>Please re-read my e-mail. I said "latency variance", not "latency". There
>is a very big difference between these two things. "Latency" is the overall
>delay that data frames/packets/cells are subject to when they traverse any
>system or infrastructure. "Latency variance" is the difference in the
>actual individual per packet latency that each packet has received going
>through the system or infrastructure, when compared to other packets going
>through the system or infrastructure. The equivalent to "latency variance",
>or "data jitter" is "bit jitter", where the leading and trailing edges of
>"bits" blur when seen on a scope. Latency variance has to compensated for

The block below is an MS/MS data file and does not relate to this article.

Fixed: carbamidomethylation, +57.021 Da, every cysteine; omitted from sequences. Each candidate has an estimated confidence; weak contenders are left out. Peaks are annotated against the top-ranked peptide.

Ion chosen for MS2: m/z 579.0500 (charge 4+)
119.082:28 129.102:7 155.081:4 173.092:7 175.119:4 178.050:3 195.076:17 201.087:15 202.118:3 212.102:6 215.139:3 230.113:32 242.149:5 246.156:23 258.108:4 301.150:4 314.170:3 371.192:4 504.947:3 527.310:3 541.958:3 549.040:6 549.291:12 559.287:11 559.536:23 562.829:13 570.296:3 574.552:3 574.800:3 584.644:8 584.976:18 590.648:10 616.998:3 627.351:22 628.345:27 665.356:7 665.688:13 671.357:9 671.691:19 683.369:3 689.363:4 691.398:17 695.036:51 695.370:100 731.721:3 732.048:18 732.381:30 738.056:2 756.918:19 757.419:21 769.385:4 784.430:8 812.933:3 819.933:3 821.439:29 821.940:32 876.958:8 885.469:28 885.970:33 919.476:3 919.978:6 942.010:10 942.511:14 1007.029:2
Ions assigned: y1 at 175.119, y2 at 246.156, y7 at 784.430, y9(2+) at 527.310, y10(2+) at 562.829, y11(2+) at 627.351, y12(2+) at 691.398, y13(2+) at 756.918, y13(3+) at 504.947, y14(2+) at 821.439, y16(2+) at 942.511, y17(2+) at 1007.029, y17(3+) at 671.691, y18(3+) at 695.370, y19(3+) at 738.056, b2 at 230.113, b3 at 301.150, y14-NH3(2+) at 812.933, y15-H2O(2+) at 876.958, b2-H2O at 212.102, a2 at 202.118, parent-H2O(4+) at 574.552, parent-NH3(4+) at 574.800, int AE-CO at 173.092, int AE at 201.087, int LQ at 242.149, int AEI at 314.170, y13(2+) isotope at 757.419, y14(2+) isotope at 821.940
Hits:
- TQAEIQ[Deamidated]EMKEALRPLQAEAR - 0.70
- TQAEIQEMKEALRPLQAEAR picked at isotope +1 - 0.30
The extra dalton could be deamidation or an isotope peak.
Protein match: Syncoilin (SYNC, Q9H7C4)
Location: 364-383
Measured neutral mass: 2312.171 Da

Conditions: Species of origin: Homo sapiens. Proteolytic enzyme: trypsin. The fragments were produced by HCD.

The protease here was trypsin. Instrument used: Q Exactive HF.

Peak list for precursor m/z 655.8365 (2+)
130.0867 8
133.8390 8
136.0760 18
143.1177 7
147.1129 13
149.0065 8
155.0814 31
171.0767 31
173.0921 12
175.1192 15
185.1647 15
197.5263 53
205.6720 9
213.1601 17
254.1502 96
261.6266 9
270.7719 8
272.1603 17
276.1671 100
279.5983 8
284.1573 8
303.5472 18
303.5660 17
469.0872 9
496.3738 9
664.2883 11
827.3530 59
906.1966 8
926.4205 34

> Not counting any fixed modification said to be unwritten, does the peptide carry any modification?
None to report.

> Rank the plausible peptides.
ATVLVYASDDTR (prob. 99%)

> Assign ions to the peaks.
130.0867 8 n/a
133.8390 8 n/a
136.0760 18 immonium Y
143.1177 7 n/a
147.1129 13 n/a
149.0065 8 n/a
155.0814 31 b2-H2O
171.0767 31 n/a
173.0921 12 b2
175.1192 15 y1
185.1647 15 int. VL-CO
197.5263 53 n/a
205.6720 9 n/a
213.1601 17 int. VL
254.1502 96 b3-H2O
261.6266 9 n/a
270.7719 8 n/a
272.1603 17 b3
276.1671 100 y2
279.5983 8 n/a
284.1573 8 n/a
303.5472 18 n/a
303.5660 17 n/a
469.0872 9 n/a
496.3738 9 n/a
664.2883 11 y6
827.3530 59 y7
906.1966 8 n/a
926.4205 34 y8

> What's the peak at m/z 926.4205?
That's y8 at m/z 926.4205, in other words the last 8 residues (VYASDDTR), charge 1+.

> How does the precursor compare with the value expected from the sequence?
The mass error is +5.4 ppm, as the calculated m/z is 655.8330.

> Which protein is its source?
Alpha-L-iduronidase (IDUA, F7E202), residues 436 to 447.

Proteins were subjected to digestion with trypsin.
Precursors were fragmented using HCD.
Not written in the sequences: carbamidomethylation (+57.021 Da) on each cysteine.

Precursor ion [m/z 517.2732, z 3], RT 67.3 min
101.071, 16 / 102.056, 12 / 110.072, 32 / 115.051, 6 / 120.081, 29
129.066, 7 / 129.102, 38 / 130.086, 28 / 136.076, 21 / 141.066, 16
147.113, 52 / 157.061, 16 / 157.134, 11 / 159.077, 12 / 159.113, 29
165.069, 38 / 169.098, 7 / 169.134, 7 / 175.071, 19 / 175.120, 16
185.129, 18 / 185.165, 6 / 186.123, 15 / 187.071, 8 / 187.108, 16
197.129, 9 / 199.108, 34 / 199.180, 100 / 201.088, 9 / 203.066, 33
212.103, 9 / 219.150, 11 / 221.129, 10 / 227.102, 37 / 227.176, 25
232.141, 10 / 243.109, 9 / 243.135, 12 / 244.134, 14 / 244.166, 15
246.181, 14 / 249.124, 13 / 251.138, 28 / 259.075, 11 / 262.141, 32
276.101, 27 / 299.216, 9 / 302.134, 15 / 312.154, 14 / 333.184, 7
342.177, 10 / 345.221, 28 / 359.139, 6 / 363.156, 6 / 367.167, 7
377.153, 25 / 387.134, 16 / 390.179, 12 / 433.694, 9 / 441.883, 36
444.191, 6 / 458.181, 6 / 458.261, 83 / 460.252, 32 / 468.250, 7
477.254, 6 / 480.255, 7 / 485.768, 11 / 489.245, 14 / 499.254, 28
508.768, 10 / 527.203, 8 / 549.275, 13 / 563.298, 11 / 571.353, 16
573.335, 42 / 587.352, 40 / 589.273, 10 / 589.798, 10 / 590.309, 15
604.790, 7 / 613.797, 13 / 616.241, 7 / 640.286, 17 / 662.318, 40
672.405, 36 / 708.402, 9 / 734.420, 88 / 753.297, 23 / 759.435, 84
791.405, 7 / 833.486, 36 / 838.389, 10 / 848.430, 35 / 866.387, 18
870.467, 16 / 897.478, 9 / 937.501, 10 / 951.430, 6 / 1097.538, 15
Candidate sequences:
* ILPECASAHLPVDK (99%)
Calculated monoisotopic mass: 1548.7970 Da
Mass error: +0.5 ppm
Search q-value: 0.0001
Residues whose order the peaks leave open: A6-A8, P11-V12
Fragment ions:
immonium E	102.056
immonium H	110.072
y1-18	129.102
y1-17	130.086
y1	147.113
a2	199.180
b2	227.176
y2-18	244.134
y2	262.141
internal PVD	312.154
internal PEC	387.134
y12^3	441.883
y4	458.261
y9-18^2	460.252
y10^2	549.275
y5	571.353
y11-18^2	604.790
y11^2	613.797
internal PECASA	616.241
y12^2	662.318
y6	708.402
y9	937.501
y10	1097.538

>by applications and upper layer protocols and becomes a perceived latency
>that greatly effects the performance of applications. More often than not
>the problem with poor perceived performance of VoIP applications is
>actually because of the latency variance caused by the IP infrastructure
>than the bandwidth, lack of QOS, or direct end to end latency.
>Thank you,
>Roy Bynum
>At 03:53 PM 7/18/01 +0100, Bob Barrett wrote:
> >Hi Roy,
> >
> >Pico seconds latency, are you sure about that? Pico seconds phase
> >yes, at stratum one. Four to eight frame times end to end for a voice call
> >is more like it, and that's just the framer and switch latency i.e. 2ms
> >(8x125us).
> >
> >Even on a point to point T1/E1 between LIUs it's only running at 2Mbit/s or
> >1.544. It would be a short link to take an edge only a pico second to make
> >the journey wouldn't it?
> >
> >Bob
> >
> >Not via the exploder.